I like to take time off between Christmas and New Year’s Day to recharge and reflect on the past year, as well as to plan my personal and professional priorities for the upcoming year. Over the past week or so, I have been thinking about my involvement in the DataFusion project and how I can more effectively contribute to it in 2023.
The project has gained a tremendous amount of momentum over the past couple of years, with many more contributors getting involved, including some full-time contributors from companies that are building commercial products on top of DataFusion.
I myself was lucky enough to have a chance to work on DataFusion full-time in my day job at NVIDIA for a few months this year, helping the Dask SQL project migrate from Apache Calcite to DataFusion for SQL query planning.
However, my main focus at work is contributing to the Spark RAPIDS plugin, which allows Apache Spark SQL and ETL jobs to run on GPU without code changes, so my involvement with DataFusion is still largely part-time, driven by my desire to continue gaining expertise in building query engines. It’s a fun, if addictive, hobby.
With such limited time to contribute, and given the high level of activity in the project now, it is no longer practical for me to stay on top of code reviews, so I am looking at other ways to contribute to the success of the project.
Here are the areas that I am planning on working on in 2023.
I was slow to recognize the importance of Python to the project. Python is the de-facto language for data science and data engineering, not Scala or Rust. Given that so many people are using data frameworks in Python, such as Pandas, PySpark, Dask, Dask SQL, and Polars, I believe that it is important to improve the quality of DataFusion’s Python bindings so that DataFusion is a viable alternative to some of these frameworks. My hope is that this will attract more contributors to the project.
Raw performance is not the number one priority today for many contributors because DataFusion is used as the base for other query engines that may provide their own query plan optimizations and/or execution plans, but many people will judge DataFusion based on performance for popular benchmarks.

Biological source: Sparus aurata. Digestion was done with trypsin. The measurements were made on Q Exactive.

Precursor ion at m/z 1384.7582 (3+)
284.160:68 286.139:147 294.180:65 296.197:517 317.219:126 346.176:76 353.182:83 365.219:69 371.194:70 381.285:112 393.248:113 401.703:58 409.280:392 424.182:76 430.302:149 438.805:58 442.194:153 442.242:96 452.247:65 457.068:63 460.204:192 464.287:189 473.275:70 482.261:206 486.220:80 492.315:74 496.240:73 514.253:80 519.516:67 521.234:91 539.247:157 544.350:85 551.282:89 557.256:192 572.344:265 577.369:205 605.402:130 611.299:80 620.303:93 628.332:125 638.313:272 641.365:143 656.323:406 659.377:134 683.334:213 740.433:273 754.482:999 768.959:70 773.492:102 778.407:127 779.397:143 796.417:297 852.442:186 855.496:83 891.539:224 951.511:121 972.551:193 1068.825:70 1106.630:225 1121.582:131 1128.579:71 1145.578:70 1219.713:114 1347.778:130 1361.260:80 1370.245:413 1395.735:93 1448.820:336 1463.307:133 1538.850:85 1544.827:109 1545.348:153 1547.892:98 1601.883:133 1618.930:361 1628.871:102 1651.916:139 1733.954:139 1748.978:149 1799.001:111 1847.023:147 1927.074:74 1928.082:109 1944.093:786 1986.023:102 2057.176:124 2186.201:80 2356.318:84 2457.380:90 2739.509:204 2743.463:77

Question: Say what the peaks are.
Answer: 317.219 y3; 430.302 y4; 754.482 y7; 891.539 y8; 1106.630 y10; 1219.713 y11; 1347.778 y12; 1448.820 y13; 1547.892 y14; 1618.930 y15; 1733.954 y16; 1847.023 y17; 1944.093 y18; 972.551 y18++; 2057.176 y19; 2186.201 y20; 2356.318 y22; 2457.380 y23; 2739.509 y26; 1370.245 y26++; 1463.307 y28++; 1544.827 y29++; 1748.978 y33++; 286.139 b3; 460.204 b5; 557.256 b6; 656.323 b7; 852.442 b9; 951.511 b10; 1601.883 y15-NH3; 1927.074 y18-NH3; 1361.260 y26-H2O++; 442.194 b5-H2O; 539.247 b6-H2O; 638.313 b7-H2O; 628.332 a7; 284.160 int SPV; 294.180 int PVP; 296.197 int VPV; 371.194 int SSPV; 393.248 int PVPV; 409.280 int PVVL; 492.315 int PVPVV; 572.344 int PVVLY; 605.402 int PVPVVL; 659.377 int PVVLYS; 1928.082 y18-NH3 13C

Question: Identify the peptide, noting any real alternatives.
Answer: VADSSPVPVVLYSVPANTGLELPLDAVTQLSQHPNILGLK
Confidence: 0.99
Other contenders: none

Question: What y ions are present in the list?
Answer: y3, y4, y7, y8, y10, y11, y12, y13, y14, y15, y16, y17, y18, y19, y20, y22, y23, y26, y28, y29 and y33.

Over the past week, I started working on two new benchmark repositories; SQLBench-H and SQLBench-DS, derived from the respective TPC benchmarks. At the time of this blog post neither are ready for general use, but they should be by the end of January 2023.
I have also purchased a Mac Mini M1 to run these benchmarks at “laptop-scale,” meaning scale factors of 100 GB or less, so that I can automate running these benchmarks daily against DataFusion/Ballista master branches and publish the results online so that we can track progress over time and catch regressions earlier.
I also plan on adding comparisons to other open-source query engines over time. Not just comparing raw numbers, but also making it easier to compare query plans between different engines. To help with this effort I have been experimenting with a simple Query Plan Markup Language to make it easier to produce consistent diagrams from different query engines.
A frequent complaint that I see is that DataFusion’s documentation is lacking. I think this is a fair criticism. Many contributors (myself included) are often more interested in contributing new features rather than writing documentation.
As I spend more time as a user of DataFusion, I plan on contributing more to the user guide based on my experiences.
To summarize, what I want from DataFusion in 2023 is a better first-time experience for end-users and I plan on contributing to areas that I hope will help with that.
Want to learn more about query engines? Check out my book "How Query Engines Work".